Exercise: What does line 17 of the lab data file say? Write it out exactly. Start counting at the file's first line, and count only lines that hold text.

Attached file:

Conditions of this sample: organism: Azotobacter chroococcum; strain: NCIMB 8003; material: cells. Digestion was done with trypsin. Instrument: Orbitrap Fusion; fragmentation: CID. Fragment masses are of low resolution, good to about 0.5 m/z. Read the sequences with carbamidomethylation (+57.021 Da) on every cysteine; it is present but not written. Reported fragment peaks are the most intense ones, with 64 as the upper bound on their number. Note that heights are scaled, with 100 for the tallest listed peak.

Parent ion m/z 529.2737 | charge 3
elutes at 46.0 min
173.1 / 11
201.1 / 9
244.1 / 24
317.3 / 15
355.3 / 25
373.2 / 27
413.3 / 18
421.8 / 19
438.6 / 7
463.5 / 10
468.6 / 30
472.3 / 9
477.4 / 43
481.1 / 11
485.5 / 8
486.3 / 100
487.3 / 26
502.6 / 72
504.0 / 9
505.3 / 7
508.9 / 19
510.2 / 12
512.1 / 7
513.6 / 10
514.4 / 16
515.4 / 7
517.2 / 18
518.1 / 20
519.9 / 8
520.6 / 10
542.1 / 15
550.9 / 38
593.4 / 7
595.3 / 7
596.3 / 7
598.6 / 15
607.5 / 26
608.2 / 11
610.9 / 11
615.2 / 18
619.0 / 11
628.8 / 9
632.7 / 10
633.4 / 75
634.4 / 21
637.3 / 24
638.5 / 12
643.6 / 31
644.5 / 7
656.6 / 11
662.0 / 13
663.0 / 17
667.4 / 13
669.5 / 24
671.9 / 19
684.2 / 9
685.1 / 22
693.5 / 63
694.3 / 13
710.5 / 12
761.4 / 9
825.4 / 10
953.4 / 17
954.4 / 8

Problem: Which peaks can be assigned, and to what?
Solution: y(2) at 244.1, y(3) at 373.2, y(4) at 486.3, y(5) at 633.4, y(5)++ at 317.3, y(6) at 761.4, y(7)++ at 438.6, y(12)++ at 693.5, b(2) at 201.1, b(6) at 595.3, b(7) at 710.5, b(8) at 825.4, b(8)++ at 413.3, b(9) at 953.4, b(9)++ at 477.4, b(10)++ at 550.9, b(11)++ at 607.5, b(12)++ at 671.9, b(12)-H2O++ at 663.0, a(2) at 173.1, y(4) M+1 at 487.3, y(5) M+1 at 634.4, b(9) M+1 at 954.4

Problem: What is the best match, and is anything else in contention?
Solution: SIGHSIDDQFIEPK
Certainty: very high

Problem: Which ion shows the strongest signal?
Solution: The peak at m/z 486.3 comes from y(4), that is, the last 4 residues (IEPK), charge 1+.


481.1 / 11